common (Ibid, 37-39). Thirdly, humility is emphasized and individuals are taught to be an
anonymous member of the society (Ibid, 41). Finally, personal effort and education are important
because a person gains respect, pride and dignity by moving up the social ladder. This is why
Chinese are competitive (Ibid, 42-44). Although Confucius teachings did not influence the ruling

officials of his time, Confucianism became the state ideology years after his death during the Han
dynasty (206 BC- AD 9) (Ibid, 34).
Yuan and Liu (2009) also discussed Daoism, the counterpart of Confucianism. Daoism was
founded by Lao Zi,1 whose name literally means old master (47). Unlike Confucianism, Daoism
uses a spiritual view to explain the nature of things. Its most important teaching would probably be
that people should go with the flow of situations (follow the Dao or way), instead of trying to
control it, because looking for a solution becomes the source of frustration (Ibid, 48). Furthermore,
the Chinese use Daoism when they face personal or emotional problems to maintain an internal
balance. Indeed, this philosophy is the root of the common Chinese consolidation Dont take it too
seriously or Dont be against your fate (Ibid, 50).
Although Confucianism and Daoism oppose each other, most Chinese practice both
philosophies. In the workplace, the Chinese are hardworking Confucians, but during a tragic
situation or during the time for rest, they become Daoists. Following the Chineses universal
principle of duality, Confucianism is the Yin of Chinese philosophy while Daoism is the Yang; that
is why balancing these two philosophies to guide their lifestyle is important to the Chinese. These
philosophies play a crucial role in the business ethics of Chinese because they are the ones that
mould the Chinese mentality, that guide merchants decisions and business methods.
b. Chinese Merchant Culture: In China and Overseas
As observed by Wang (2000), Chinese merchant culture within China is distinct from the
merchant culture abroad. The Chinese merchant culture and its roles in business activities are much
clearer and more identifiable outside China. Wang also compared the merchant culture within and
outside China to see the differences and how it affected the society of both China and countries
where Chinese merchants are present (182).

Whether Lao Zi was a real or imaginary person is debatable (Yuan and Liu 2009, 47).

According to Wang (2000), there were negative stereotypes about merchants within China.
To them, the merchants were greedy, cunning and uncouth; hence, they were placed at the bottom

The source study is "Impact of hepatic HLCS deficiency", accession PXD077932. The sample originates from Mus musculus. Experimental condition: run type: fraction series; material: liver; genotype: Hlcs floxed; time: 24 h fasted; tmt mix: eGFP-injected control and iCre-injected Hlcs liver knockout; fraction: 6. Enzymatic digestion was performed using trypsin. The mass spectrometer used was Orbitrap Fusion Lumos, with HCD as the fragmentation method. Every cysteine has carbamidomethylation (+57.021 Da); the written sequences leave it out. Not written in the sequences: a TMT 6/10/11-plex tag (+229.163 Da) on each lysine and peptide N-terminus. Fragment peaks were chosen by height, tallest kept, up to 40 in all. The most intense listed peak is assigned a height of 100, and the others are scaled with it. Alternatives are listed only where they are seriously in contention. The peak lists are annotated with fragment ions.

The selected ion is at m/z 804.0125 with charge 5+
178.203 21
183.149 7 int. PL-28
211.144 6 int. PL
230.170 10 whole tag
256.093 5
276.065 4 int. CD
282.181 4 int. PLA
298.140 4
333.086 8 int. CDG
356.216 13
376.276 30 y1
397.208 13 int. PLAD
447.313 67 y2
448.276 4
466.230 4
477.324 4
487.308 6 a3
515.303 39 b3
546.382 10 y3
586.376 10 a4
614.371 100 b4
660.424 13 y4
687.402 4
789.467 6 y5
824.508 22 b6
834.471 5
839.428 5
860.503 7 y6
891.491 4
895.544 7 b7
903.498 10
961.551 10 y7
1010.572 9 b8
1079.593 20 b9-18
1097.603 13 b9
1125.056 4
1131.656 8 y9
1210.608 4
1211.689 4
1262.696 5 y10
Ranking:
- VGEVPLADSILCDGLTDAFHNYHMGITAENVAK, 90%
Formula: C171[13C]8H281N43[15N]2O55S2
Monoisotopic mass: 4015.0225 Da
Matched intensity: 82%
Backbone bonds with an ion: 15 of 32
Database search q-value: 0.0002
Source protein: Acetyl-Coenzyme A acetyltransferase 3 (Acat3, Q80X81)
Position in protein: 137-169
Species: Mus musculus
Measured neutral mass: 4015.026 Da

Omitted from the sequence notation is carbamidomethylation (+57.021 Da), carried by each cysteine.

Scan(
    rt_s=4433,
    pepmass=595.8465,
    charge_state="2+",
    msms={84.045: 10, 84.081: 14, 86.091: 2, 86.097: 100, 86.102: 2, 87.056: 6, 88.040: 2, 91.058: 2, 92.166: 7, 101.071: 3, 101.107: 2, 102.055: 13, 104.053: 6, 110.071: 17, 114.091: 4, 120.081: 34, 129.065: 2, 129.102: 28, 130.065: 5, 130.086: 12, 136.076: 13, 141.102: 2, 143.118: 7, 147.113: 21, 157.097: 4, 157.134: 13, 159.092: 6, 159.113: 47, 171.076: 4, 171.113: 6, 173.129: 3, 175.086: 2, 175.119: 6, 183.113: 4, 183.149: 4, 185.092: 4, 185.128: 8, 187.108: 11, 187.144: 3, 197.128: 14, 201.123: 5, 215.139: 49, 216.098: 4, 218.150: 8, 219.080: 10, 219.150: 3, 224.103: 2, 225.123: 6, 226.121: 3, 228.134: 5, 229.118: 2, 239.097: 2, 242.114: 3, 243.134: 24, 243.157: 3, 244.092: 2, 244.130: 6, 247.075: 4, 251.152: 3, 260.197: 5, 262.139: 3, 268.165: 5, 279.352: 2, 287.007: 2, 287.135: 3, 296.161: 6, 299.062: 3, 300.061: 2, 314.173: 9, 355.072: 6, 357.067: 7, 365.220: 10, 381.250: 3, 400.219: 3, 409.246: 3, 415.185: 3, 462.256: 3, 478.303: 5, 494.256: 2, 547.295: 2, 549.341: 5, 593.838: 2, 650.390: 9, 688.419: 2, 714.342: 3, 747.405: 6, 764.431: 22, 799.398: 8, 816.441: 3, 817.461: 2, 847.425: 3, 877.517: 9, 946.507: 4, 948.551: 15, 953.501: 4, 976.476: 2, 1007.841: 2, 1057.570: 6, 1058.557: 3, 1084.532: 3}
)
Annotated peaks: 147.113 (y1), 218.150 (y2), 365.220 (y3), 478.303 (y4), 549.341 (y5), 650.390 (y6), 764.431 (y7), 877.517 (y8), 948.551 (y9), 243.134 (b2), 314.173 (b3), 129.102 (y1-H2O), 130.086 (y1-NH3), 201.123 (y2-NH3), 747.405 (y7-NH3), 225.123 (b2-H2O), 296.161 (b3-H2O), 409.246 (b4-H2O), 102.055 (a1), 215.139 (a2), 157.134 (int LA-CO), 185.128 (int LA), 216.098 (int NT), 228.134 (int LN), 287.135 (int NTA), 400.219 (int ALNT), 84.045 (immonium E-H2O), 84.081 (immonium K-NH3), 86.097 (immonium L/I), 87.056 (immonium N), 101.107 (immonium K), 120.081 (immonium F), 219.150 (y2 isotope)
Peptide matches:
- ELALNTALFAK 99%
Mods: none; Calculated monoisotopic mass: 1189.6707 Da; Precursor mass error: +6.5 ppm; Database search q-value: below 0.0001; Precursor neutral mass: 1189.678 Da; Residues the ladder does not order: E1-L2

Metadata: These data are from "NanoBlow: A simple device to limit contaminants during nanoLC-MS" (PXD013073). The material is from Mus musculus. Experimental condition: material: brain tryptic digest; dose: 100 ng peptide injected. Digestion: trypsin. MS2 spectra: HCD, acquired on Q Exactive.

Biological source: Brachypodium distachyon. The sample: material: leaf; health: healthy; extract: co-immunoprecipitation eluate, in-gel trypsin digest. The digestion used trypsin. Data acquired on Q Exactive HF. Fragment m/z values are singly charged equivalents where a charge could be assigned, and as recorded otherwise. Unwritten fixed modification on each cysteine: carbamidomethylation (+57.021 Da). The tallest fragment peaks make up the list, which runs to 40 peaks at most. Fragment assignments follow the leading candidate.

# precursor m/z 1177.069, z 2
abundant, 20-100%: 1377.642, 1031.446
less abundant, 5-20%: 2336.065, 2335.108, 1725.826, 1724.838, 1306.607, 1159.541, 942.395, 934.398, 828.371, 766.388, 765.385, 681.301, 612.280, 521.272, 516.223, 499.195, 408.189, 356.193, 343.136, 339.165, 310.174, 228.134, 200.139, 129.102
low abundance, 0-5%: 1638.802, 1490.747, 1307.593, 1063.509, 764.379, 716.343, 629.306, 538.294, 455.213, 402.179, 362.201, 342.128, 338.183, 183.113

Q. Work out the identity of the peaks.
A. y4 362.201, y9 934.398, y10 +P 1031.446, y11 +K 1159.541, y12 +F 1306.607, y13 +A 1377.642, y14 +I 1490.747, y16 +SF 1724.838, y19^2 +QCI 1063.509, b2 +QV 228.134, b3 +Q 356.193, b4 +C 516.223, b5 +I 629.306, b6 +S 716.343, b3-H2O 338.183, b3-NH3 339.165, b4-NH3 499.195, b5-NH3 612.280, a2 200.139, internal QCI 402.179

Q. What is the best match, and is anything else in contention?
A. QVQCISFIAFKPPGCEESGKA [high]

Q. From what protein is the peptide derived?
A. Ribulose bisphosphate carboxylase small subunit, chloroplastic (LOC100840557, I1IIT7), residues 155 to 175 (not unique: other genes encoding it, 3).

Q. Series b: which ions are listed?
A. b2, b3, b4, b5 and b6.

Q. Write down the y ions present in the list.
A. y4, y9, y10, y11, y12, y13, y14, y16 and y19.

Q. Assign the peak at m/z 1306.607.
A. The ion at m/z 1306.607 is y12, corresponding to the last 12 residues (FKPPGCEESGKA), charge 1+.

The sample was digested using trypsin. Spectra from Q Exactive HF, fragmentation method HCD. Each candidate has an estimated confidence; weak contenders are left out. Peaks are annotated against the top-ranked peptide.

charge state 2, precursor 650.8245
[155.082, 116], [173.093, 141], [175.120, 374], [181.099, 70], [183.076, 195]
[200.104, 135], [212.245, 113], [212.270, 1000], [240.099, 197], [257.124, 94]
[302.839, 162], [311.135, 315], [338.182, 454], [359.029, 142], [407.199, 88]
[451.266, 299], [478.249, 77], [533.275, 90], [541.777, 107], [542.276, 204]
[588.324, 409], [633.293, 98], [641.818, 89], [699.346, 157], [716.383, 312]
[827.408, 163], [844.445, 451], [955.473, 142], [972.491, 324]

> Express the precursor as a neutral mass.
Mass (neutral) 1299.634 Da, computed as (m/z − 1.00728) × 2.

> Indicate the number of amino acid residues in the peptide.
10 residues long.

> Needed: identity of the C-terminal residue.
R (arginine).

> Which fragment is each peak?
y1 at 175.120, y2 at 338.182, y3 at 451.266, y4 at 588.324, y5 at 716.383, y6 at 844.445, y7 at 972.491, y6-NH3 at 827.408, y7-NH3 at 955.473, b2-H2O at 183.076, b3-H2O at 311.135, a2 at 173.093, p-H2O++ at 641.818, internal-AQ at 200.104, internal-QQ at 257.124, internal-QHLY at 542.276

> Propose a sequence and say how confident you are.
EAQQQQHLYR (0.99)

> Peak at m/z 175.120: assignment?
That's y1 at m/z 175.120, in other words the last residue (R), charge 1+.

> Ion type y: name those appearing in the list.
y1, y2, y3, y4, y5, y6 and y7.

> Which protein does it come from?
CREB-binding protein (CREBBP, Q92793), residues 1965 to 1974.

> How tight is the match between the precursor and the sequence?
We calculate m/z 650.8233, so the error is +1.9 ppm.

of the social structure. Although they held a low position, no one ever denied their usefulness.
Confucius and other philosophers acknowledged their value in society. Furthermore, Wang states
that these difficult conditions in which they operated in made them the most skilled in adapting and
detecting opportunities for profit making.. They became flexible because they had to guard
themselves against the condemnation of the literati, and at the same time keep their link with the
peasants and artisans to obtain goods for trading. For example, profit-seeking and risk-taking were
central values to entrepreneurship which the merchants valued, but the literati, peasants and artisans
viewed these two values as immoral. Because of literatis disapproval, merchants were forced to
tone down their profit-seeking motive and reduce the risks they were taking. Merchants were aware
that without these two elements, they would not rise above the peasants and artisans. Another way
to attain a better reputation would be through philanthropy, which was highly encouraged by the
culture of China. This was very common among the merchants. Having a low social status, they use
their wealth to gain respect from people, making them the most philanthropic group of people in
China (184-188).
The Chinese merchants outside China were perceived differently. In East Asia, the Chinese
led the way for economic progress; they became the leading merchants by the twelfth century in
Southeast Asia as well. By the fourteenth century, they gained the dominant position.
Unfortunately, there was a change in Chinas imperial policy during the Ming dynasty (1368- 1644)
which ruined the momentum of the merchants outside China. The emperor of the Ming dynasty,
decided to ban all forms of private foreign trade, but this did not stop trading; it just made the
business more dangerous. Eventually, the pressure for overseas trading became so strong that
excessive smuggling and destructive piratical raids were very rampant, which forced the Ming court

to relax the ban. Chinese merchants were once again given license to trade, but controls and
supervision by port officials remained mandatory (Wang 2000, 188-189).
According to Western writings, Chinese merchants were increasingly active in Southeast
Asia, where the Spanish, Portuguese, Dutch, and English controlled most of the trading ports. They
provided experience, skills, momentum and were the most dynamic group present. Their remarkable